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Policy / Geopolitics

UN countries agreed to a more peaceful cyberspace – but it won’t stop state-sponsored attacks

Unexpectedly, UN countries signed on to a Russia-brokered cybersecurity agreement. But it wasn't easy and not everyone is happy.

To the west, Russia’s Vladimir Putin would appear an unlikely proponent of cyber diplomacy. His appeals to former US president Trump to embrace joint cybersecurity responsibilities, and agree to ‘non-intervention into electoral processes’ were scorned. But since 1998, Russia has spearheaded cyber diplomacy initiatives through the UN, including a recent effort that unexpectedly saw members agree to a report advocating peace and security in cyberspace. 

The UN’s Open-Ended Working Group on cybersecurity succeeded in achieving some consensus among rivals. (Photo by Johannes Simon/Getty Images)

Although not radical in its contents, nor legally binding, the UN’s Open-Ended Working Group (OEWG) pushed the boat by persuading UN members to commit to an international agreement on cybersecurity. Since it started, the process has involved around 150 countries and has produced almost 200 written submissions and more than 110 hours’ worth of statements. 

“I’ve been talking to a lot of diplomats recently, and at the beginning of the process, there were very few people that believed that this was going to actually happen,” says André Barrinha, senior lecturer in international relations at the University of Bath, UK.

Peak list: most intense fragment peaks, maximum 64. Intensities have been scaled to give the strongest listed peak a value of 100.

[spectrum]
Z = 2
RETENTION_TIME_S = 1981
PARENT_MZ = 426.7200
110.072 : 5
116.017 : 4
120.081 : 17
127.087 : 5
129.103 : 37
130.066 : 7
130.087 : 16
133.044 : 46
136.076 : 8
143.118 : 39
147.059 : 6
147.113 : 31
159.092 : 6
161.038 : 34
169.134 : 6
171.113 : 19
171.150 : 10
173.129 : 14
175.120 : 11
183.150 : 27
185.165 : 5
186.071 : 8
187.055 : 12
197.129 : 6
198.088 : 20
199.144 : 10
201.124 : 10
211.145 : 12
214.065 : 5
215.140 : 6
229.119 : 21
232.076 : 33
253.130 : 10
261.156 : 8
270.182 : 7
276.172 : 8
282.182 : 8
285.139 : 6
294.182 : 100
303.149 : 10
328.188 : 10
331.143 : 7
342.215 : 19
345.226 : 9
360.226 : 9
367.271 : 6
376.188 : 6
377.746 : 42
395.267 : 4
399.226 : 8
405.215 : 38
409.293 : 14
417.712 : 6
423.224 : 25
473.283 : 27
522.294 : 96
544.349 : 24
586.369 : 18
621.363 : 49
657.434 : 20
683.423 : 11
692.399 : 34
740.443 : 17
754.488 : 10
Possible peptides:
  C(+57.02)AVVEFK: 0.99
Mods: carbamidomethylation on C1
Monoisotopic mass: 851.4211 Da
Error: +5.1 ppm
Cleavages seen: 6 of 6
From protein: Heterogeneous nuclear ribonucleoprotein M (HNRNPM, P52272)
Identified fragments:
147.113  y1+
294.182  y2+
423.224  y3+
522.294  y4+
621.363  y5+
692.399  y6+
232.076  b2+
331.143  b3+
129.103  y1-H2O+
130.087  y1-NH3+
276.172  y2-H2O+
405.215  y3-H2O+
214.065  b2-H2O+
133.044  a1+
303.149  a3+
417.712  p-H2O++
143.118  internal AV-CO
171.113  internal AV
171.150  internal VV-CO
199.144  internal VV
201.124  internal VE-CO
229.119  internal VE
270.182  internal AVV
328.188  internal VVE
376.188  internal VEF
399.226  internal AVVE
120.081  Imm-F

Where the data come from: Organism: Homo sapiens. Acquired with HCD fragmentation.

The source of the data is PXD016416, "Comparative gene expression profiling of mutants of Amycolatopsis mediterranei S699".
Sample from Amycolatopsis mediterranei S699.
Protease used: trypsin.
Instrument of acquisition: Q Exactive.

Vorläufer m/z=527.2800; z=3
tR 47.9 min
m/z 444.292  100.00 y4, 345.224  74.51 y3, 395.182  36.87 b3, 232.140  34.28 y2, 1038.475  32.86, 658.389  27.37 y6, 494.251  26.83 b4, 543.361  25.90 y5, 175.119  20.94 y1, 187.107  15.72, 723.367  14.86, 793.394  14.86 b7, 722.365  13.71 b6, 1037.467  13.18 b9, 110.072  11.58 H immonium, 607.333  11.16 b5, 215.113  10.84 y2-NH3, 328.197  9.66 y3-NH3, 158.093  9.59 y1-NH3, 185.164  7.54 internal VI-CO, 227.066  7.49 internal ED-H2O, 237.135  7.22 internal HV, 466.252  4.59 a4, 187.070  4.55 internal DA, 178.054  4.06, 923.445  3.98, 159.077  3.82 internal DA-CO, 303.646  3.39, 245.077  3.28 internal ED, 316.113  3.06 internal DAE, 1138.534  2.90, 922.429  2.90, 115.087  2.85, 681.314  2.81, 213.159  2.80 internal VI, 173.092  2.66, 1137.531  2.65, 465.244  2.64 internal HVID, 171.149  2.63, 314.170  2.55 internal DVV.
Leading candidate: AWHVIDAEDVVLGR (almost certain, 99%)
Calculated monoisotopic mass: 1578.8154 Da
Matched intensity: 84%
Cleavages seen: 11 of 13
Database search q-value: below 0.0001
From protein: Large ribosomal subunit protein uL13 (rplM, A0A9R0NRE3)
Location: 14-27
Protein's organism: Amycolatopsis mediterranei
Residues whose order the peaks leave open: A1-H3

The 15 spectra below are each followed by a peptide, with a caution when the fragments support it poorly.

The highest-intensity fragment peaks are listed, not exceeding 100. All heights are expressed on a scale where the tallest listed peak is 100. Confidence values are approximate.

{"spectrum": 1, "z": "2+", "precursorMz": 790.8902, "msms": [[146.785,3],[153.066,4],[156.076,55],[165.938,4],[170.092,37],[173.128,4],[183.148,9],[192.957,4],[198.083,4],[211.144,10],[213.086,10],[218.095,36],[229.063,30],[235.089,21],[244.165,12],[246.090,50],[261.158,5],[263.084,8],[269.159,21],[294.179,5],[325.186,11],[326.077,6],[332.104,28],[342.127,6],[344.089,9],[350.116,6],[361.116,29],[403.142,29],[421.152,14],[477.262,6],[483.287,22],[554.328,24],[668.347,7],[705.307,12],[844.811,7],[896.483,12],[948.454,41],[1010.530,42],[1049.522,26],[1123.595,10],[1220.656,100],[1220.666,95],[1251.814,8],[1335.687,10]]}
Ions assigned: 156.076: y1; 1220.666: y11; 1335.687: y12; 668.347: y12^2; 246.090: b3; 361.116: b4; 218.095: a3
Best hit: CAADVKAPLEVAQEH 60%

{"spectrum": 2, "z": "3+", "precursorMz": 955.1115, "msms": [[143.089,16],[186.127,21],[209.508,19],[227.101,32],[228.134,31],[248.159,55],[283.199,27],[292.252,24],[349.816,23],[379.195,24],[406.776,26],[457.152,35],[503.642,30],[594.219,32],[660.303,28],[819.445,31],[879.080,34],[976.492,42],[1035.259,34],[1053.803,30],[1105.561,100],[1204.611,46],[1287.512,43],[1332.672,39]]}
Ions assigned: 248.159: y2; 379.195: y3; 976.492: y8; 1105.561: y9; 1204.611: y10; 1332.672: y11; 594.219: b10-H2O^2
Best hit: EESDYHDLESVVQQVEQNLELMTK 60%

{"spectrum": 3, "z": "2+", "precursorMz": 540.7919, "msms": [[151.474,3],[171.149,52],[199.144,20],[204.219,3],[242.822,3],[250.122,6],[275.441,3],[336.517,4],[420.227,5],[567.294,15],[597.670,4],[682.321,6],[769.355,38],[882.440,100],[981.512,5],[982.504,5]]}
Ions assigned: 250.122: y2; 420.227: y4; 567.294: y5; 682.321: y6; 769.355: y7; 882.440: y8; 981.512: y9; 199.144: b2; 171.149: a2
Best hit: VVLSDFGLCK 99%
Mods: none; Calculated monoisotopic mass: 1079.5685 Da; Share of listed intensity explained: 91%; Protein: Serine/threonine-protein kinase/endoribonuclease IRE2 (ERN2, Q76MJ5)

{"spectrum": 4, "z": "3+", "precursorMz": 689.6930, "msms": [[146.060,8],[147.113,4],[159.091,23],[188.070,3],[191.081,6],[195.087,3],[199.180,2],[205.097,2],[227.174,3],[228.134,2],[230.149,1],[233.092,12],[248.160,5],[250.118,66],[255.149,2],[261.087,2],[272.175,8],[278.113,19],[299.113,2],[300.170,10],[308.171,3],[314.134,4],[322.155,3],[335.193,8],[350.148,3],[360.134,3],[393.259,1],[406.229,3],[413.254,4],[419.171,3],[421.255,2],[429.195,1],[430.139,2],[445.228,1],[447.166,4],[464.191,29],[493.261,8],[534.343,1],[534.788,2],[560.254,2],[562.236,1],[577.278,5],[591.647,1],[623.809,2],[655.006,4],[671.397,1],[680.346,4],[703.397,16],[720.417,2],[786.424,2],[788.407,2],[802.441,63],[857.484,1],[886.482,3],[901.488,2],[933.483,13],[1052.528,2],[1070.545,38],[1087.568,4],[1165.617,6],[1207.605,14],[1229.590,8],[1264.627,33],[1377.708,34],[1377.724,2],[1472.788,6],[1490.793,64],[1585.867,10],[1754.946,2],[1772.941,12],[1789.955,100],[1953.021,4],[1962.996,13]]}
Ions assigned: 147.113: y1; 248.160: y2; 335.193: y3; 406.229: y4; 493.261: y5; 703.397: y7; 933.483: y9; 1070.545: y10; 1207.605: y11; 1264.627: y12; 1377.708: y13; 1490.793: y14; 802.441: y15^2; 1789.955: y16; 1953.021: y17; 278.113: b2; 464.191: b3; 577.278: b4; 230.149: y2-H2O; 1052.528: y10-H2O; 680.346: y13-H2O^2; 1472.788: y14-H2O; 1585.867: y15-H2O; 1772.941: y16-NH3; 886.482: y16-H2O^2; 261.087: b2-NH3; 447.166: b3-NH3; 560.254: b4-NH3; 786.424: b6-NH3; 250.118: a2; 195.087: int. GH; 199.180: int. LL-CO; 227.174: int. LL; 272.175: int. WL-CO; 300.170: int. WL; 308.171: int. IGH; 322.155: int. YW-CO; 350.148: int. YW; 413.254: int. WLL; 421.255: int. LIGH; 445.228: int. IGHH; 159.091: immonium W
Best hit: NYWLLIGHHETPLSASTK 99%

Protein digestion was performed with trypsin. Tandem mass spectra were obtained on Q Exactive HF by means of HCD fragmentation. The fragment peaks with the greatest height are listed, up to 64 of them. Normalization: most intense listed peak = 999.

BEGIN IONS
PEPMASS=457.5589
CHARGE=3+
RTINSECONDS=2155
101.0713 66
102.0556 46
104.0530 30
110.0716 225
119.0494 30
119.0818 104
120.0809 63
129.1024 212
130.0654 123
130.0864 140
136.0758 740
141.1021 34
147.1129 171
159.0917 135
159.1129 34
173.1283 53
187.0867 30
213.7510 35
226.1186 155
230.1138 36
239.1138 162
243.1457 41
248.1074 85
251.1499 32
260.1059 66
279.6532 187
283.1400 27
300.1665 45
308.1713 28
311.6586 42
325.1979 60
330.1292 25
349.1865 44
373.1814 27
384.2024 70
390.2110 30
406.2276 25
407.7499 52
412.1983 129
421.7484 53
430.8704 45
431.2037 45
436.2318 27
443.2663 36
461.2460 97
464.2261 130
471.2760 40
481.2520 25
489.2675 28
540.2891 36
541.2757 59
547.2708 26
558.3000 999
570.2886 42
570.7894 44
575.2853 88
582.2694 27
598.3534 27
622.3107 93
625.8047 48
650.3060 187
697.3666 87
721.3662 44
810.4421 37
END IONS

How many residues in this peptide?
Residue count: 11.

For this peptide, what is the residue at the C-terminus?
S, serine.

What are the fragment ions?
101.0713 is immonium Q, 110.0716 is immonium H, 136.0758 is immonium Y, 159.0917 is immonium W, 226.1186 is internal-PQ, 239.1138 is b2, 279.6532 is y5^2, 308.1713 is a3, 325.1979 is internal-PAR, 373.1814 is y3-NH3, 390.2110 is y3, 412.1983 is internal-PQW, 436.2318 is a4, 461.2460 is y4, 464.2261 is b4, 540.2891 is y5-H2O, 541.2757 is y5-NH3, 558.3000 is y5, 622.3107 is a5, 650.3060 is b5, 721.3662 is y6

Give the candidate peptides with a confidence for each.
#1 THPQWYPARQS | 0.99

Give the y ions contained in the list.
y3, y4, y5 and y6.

With the arrival of Covid-19, and all the discussions moving online, “the feeling was that this was going to be even more difficult, because those corridor conversations, those compromises that are established over a glass of wine – you couldn’t have any of that because people were just stranded in their respective countries”. 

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The fact that an agreement was reached is therefore surprising. However, it will not reduce the incidence of state-sponsored cyberattacks, Barrinha says flatly.

The UN cybersecurity agenda

The global cybersecurity agenda has historically been driven by the UN’s cybersecurity Group of Governmental Experts (GGE) process, which convened only a small group of countries. But in September 2018, the UN General Assembly signed off on the creation of two parallel processes: the US-backed sixth edition of the GGE and the Russia-proposed OEWG, open to all UN member states. There were 109 votes in favour of Russia’s OEWG proposal, signifying widespread international interest in discussing and shaping the norms for cyberspace.  

One of the main achievements of the OEWG process was the reaffirmation of the recommendations of the GGE, but among a much broader range of countries. “The fact that this was achieved can be seen as a success in itself, even if it doesn’t really advance the agenda significantly,” says Barrinha. 

The report recommends a continued focus on emerging threats, international law, capacity building, and creating a regular forum to discuss such issues within the UN. Ratification of the 2015 GGE agreements marks a substantive step in establishing a set of norms to help countries navigate cyberspace. Discussions about protecting medical and other critical infrastructure from attacks also took place in the OEWG for the first time. 

“Capacity building is a key thing, and the fact that the UN OEWG has recognised that it is central to international cooperation in the cyber domain – that has been a big move,” says Andrea Calderaro, director of the Centre for Internet and Global Politics at Cardiff University. He explains that most countries in the Global South are connected in terms of ICT networks, which means they are exposed to the same risks. “Because of that, in addition to connectivity capacity, [countries] need to develop the capacity to use the connectivity safely.”